Apollo 11: Mementos on the Moon

Today’s post is written by David Langbart, an Archivist in the Textual Records Division at the National Archives at College Park. At a Department of State senior staff meeting on May 27, 1969, part of the discussion concerned the international implications of objects that might be left on the Moon as part of the Apollo … Continue reading Apollo 11: Mementos on the Moon

APOLLO 11: Preparing for the Unthinkable

Today’s post is written by David Langbart, an Archivist in the Textual Records Division at the National Archives at College Park.  An earlier post described the involvement of the Department of State with manned spacecraft launches.  Among other things, it discussed the possibility of a mission-related disaster that forced an aborted landing on the land … Continue reading APOLLO 11: Preparing for the Unthinkable

Apollo 11: The Department of State Prepares for Launch

Today’s post is written by David Langbart, an Archivist in the Textual Records Division at the National Archives at College Park. Department of State involvement with the U.S. manned space program is little known and little appreciated.  Much of that involvement dealt with mundane matters such as coordinating international visitors to various launches and the … Continue reading Apollo 11: The Department of State Prepares for Launch

Apollo 11: Telling the Story Around the World

Today’s post is written by David Langbart, an Archivist in the Textual Records Division at the National Archives at College Park. The United States Information Agency (USIA) was responsible for telling the U.S. story abroad.  In early 1969, the upcoming flight of Apollo 11 looked to be the culmination of President John F. Kennedy's May … Continue reading Apollo 11: Telling the Story Around the World

Daylight Saving Time: The Early Experiences III: Great Britain

Today’s post is written by David Langbart, an Archivist in the Textual Records Division at the National Archives at College Park. An earlier post - here - described the request for information about French, British, and German experience with Daylight Saving Time made to the Department of State by Marcus Marks, President of the Borough … Continue reading Daylight Saving Time: The Early Experiences III: Great Britain

Daylight Saving Time: The Early Experiences II: France

Today’s post is written by David Langbart, an Archivist in the Textual Records Division at the National Archives at College Park. An earlier post described the request for information about overseas experience with Daylight Saving Time made to the Department of State by Marcus Marks, President of the Borough of Manhattan in New York City.  … Continue reading Daylight Saving Time: The Early Experiences II: France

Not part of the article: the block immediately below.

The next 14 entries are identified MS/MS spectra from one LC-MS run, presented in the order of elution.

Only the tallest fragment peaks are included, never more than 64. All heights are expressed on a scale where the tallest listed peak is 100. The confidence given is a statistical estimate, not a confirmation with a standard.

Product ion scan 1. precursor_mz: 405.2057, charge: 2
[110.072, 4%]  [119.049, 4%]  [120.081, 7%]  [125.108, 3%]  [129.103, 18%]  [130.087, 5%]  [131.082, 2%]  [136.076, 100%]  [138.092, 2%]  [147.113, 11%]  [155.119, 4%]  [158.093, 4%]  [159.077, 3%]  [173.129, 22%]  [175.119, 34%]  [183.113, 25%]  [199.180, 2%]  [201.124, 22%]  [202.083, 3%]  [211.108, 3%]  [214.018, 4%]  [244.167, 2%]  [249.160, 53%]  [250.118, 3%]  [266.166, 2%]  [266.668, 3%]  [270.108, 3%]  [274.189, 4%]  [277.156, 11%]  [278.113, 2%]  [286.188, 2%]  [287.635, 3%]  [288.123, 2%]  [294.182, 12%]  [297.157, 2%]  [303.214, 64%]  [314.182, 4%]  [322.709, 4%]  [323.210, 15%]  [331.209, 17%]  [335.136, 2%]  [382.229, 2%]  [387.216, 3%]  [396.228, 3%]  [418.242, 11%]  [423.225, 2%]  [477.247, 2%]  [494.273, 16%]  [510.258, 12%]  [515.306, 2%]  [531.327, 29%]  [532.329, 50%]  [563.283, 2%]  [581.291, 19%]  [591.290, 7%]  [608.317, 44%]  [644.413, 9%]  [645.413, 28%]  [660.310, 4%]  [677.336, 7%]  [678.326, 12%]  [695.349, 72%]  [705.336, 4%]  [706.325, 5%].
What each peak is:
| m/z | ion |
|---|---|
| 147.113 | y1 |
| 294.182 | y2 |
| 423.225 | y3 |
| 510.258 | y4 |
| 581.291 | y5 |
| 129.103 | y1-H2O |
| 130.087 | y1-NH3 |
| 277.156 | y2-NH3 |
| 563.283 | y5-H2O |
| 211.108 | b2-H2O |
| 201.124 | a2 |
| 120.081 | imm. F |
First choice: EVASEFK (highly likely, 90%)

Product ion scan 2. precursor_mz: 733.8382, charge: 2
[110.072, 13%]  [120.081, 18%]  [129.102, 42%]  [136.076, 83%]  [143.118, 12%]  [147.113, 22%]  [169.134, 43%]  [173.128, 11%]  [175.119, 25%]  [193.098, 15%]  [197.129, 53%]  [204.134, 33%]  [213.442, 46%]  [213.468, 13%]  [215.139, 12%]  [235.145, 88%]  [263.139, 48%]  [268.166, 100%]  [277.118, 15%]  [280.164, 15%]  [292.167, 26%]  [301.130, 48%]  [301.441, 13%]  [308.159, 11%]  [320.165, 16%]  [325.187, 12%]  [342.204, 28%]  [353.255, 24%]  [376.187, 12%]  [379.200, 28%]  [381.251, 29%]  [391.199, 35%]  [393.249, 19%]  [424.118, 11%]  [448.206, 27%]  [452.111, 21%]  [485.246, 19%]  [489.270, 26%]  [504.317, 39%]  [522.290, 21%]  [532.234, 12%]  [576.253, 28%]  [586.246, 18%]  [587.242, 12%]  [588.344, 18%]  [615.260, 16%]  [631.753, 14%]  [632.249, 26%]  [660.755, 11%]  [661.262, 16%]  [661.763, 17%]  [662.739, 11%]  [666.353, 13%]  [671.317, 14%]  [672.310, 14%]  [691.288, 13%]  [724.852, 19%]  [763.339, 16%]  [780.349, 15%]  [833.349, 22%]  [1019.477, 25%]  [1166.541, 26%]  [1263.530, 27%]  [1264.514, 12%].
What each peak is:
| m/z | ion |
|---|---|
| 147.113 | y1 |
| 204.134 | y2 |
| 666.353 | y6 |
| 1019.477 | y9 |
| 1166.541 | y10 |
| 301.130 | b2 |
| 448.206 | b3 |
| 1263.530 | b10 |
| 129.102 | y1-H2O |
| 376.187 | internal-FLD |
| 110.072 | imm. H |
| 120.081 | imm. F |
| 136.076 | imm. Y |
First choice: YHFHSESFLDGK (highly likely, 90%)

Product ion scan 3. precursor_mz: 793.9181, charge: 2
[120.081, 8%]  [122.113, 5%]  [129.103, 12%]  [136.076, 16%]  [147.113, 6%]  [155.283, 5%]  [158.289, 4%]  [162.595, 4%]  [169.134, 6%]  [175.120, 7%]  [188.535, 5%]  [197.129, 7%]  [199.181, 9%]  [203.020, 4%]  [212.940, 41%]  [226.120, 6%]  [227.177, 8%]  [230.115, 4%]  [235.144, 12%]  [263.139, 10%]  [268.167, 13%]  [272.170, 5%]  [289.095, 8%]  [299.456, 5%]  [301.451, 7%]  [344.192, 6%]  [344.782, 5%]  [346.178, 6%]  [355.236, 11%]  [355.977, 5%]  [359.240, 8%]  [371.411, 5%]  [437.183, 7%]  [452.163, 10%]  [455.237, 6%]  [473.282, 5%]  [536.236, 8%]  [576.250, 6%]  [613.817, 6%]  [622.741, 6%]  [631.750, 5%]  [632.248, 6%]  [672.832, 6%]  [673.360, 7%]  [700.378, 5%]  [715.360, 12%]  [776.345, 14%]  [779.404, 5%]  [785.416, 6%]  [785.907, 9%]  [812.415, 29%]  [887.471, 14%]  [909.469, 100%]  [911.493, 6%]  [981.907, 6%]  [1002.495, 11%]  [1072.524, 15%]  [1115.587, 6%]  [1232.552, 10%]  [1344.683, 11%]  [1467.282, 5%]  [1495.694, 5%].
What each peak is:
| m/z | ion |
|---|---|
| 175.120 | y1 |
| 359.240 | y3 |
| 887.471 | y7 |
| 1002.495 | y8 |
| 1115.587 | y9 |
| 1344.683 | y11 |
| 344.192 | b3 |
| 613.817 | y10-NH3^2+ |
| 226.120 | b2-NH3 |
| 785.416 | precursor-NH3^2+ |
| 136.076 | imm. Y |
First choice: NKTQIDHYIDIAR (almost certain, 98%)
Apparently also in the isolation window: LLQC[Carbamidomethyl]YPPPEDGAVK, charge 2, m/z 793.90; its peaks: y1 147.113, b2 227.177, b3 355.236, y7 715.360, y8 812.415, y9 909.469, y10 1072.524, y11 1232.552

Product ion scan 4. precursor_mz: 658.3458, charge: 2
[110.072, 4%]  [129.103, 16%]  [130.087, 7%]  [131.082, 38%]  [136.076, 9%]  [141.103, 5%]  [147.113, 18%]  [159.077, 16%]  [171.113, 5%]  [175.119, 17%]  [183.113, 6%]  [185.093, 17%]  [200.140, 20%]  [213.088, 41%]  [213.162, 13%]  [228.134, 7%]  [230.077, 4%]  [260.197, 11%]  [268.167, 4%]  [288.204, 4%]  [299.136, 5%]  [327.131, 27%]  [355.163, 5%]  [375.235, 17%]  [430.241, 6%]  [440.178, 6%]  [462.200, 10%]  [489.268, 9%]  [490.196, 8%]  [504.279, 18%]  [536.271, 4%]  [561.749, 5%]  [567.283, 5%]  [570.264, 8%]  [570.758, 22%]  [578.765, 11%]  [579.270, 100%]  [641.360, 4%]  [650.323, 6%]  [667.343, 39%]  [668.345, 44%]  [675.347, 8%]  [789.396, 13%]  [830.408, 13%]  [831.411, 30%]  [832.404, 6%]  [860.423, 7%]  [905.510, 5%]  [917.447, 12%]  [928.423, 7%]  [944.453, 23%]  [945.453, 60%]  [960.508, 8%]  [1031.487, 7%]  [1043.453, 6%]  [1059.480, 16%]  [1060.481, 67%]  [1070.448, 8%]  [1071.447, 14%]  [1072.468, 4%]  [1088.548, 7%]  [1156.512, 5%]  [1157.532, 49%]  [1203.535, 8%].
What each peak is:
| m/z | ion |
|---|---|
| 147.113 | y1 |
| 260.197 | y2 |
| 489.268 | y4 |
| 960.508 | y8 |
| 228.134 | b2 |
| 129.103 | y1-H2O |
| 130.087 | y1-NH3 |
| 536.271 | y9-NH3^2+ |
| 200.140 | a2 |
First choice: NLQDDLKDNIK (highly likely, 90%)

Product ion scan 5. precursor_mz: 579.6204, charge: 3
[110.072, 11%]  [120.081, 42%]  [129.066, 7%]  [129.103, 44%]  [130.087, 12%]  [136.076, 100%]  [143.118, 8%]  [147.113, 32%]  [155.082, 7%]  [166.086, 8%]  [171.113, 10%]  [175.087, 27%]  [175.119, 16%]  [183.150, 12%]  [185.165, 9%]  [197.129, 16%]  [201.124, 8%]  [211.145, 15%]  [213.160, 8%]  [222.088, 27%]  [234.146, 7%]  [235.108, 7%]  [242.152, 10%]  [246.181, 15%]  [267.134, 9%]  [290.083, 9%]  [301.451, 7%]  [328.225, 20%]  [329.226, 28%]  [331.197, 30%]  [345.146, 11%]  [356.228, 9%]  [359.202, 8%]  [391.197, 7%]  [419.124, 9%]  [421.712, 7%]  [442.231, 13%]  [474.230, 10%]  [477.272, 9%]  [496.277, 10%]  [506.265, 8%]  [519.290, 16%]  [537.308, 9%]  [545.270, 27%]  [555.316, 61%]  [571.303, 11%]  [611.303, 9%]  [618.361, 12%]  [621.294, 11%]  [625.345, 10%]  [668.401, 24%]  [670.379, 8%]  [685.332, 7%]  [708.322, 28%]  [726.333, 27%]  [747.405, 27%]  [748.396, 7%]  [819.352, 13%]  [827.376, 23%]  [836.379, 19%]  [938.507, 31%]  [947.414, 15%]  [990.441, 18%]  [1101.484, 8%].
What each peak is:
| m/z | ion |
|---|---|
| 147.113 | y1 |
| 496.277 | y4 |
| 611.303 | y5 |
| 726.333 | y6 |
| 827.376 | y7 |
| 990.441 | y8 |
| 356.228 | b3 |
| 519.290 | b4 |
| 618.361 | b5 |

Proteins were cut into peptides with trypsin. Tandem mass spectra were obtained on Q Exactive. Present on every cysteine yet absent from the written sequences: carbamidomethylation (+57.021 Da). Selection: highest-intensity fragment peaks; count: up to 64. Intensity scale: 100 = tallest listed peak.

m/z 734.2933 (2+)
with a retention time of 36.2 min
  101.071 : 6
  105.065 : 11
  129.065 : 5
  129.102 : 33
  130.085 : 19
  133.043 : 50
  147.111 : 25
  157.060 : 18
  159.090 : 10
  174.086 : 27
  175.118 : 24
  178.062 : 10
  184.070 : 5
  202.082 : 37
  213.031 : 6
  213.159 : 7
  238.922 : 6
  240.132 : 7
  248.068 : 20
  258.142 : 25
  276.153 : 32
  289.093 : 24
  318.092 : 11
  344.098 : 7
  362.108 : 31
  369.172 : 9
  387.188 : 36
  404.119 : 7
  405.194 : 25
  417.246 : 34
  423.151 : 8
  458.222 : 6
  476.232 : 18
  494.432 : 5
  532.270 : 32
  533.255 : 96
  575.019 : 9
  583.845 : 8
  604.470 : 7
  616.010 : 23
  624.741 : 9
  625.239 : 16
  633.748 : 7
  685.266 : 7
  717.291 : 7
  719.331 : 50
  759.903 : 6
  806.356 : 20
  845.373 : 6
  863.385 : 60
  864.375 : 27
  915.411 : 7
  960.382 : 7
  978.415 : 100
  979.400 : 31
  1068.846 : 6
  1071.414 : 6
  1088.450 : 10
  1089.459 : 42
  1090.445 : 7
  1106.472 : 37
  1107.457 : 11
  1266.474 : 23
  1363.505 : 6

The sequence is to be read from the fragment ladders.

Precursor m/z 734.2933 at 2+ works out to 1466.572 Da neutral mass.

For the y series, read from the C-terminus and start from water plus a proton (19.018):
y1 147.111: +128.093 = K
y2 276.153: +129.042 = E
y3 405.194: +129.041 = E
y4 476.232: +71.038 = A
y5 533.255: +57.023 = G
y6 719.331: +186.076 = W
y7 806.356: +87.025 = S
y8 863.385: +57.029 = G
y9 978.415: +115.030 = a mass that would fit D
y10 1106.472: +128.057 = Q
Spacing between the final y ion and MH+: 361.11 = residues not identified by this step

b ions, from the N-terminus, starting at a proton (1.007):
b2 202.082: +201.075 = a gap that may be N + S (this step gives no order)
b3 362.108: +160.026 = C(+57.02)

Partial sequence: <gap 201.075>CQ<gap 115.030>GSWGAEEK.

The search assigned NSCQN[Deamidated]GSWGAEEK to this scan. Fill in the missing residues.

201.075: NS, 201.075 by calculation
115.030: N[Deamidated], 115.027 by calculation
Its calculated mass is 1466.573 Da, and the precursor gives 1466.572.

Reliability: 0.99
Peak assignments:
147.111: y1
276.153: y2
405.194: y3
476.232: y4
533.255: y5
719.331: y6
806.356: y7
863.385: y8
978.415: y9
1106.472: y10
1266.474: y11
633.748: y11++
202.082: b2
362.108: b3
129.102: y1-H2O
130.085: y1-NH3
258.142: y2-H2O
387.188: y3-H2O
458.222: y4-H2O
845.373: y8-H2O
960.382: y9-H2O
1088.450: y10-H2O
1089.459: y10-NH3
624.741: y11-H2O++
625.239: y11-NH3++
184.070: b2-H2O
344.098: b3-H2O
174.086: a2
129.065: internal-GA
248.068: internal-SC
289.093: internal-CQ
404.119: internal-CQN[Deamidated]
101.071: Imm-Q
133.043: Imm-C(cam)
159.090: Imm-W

Daylight Saving Time: The Early Experiences I: Germany

Today’s post is written by David Langbart, an Archivist in the Textual Records Division at the National Archives at College Park. Earlier posts (Part I, and Part II) discussed the first implementation of Daylight Saving Time in 1916 by Germany, Austria-Hungary, Great Britain, and France.  Not surprisingly, there was also interest in the United States.  … Continue reading Daylight Saving Time: The Early Experiences I: Germany

Daylight Saving Time Begins, 1916, Part II

Today’s post is written by David Langbart, an Archivist in the Textual Records Division at the National Archives at College Park. An earlier posting noted that after many years of consideration around the World, Imperial Germany and Austria-Hungary became the first countries to institute Daylight Saving Time.  Great Britain and France soon followed suit. The … Continue reading Daylight Saving Time Begins, 1916, Part II

Daylight Saving Time Begins, 1916

Today’s post is written by David Langbart, an Archivist in the Textual Records Division at the National Archives at College Park. After many years of consideration around the World, Imperial Germany became the first country to institute Daylight Saving Time. On April 6, 1916, the Federal Council (Bundesrat) passed an order directing a change in … Continue reading Daylight Saving Time Begins, 1916

Atomic activity in Iran. How things change.

Today’s post is written by David Langbart, an Archivist in the Textual Records Division at the National Archives at College Park. In March 1948, the Department of State sent a request for information about host country atomic energy developments to its diplomatic offices overseas.  The Department directed posts to forward copies of basic laws, statutes, … Continue reading Atomic activity in Iran. How things change.